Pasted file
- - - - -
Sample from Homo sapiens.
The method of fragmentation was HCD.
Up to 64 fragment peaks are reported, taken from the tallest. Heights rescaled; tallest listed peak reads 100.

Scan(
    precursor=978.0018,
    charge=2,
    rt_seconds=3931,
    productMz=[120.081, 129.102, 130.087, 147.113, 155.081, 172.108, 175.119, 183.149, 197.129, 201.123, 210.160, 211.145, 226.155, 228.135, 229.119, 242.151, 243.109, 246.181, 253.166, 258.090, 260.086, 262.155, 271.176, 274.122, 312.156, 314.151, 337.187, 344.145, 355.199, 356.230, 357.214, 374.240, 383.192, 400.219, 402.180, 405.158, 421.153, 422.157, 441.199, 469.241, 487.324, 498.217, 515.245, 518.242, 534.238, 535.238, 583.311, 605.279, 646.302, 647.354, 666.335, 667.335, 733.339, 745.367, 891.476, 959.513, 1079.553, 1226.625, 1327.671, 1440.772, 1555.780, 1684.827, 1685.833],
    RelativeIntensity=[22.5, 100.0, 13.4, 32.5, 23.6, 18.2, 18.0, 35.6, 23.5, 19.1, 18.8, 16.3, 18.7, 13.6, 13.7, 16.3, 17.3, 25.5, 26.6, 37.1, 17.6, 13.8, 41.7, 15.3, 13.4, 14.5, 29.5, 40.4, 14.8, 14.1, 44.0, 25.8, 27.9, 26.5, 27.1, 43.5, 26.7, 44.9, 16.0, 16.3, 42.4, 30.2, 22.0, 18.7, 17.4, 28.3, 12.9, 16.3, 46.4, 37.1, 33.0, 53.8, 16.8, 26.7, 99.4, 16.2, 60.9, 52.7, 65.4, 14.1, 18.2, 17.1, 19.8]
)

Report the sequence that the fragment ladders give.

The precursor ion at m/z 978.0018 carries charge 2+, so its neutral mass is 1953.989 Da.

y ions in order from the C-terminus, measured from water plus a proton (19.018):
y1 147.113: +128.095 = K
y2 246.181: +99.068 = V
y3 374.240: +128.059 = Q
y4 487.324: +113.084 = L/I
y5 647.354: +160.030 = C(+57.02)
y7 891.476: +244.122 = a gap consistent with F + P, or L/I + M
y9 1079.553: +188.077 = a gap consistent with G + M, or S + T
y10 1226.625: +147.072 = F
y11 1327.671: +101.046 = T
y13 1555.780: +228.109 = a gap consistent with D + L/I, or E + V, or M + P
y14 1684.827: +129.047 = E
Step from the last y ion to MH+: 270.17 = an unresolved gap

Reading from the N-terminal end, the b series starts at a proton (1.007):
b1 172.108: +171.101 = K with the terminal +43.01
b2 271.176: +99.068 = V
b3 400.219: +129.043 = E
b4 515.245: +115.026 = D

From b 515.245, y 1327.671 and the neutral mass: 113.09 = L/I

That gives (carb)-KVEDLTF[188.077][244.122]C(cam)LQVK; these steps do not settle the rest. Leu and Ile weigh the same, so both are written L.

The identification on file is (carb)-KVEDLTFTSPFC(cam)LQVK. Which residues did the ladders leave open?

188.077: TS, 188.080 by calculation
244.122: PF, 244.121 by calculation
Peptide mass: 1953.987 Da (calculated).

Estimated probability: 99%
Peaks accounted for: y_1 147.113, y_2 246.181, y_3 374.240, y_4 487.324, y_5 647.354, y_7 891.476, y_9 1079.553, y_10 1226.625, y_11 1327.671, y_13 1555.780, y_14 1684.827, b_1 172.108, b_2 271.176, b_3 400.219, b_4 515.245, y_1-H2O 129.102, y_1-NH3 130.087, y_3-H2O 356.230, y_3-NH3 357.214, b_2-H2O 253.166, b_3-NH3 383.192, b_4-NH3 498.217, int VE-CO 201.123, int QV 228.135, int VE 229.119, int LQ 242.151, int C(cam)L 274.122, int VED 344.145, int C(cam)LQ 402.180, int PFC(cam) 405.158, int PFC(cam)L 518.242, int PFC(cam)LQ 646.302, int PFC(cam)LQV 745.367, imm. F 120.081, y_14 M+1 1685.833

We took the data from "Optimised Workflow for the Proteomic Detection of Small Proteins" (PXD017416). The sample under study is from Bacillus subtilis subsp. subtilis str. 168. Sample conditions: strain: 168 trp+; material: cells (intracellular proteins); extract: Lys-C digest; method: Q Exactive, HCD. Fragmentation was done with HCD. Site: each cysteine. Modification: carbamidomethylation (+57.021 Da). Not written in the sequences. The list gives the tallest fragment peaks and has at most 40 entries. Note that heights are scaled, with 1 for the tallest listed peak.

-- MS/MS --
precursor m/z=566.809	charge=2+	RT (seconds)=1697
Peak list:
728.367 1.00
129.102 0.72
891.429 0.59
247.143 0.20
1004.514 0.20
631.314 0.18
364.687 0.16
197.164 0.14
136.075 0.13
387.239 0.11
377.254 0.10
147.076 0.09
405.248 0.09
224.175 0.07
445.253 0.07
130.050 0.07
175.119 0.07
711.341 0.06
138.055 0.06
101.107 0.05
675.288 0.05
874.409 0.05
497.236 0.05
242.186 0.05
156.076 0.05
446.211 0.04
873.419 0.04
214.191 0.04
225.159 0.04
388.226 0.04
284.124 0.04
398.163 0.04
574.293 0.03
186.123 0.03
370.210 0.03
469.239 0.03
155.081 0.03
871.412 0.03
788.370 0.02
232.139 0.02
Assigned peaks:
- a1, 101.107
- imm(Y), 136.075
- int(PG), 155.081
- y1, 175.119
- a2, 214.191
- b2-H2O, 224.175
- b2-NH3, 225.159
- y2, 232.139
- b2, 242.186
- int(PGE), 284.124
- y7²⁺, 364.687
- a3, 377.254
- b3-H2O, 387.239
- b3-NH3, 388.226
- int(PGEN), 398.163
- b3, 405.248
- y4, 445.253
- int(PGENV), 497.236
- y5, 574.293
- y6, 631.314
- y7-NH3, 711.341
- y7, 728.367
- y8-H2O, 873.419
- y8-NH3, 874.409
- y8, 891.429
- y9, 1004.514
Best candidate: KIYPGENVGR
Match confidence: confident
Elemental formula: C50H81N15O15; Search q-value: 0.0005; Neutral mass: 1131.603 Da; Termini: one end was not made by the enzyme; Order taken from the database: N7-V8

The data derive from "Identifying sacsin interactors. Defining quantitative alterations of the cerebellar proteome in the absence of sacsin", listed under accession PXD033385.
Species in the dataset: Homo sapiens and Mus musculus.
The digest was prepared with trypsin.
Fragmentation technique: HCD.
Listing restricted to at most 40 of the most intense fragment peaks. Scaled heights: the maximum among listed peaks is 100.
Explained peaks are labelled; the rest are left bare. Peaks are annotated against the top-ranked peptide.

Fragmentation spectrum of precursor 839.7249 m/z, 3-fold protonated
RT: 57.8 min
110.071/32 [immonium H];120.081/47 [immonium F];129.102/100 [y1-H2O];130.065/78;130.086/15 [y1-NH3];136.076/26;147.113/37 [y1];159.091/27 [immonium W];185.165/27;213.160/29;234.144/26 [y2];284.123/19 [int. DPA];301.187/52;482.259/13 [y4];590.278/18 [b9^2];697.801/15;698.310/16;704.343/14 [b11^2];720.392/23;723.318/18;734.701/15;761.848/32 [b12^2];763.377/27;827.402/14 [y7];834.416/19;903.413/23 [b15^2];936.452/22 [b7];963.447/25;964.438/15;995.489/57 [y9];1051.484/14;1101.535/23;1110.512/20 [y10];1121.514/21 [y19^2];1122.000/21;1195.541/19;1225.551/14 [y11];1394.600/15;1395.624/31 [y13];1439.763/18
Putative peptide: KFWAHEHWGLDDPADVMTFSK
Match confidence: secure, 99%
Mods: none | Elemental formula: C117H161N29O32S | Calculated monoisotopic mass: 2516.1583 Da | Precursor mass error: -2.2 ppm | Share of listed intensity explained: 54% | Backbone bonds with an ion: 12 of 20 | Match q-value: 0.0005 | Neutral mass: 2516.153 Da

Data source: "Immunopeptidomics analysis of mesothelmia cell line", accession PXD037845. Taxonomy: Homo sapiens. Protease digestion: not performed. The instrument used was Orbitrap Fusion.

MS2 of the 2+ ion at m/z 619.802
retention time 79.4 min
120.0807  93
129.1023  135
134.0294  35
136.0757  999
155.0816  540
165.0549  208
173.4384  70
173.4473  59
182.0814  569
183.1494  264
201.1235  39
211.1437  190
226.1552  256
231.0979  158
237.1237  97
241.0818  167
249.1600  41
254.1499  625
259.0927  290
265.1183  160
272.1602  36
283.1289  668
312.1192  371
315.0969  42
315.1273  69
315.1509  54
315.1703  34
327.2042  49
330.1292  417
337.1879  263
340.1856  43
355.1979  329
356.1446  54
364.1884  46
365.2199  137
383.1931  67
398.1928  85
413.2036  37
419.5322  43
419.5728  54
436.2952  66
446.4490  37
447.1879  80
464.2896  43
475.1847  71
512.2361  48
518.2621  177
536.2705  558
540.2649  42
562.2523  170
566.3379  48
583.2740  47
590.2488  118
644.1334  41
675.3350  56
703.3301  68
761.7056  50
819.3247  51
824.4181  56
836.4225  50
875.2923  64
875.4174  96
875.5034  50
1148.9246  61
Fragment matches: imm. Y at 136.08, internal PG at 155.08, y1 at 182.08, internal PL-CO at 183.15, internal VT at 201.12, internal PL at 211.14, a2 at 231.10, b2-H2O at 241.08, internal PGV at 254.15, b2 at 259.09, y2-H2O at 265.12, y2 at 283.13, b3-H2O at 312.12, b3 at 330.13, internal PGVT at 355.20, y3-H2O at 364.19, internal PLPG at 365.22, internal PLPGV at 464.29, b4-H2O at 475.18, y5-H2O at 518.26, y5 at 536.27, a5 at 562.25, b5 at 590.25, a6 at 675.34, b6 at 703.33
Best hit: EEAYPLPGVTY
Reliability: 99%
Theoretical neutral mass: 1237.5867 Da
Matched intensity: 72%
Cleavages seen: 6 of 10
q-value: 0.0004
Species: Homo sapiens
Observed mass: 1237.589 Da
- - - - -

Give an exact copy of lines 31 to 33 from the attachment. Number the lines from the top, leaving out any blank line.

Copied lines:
From b 515.245, y 1327.671 and the neutral mass: 113.09 = L/I

That gives (carb)-KVEDLTF[188.077][244.122]C(cam)LQVK; these steps do not settle the rest. Leu and Ile weigh the same, so both are written L.

The identification on file is (carb)-KVEDLTFTSPFC(cam)LQVK. Which residues did the ladders leave open?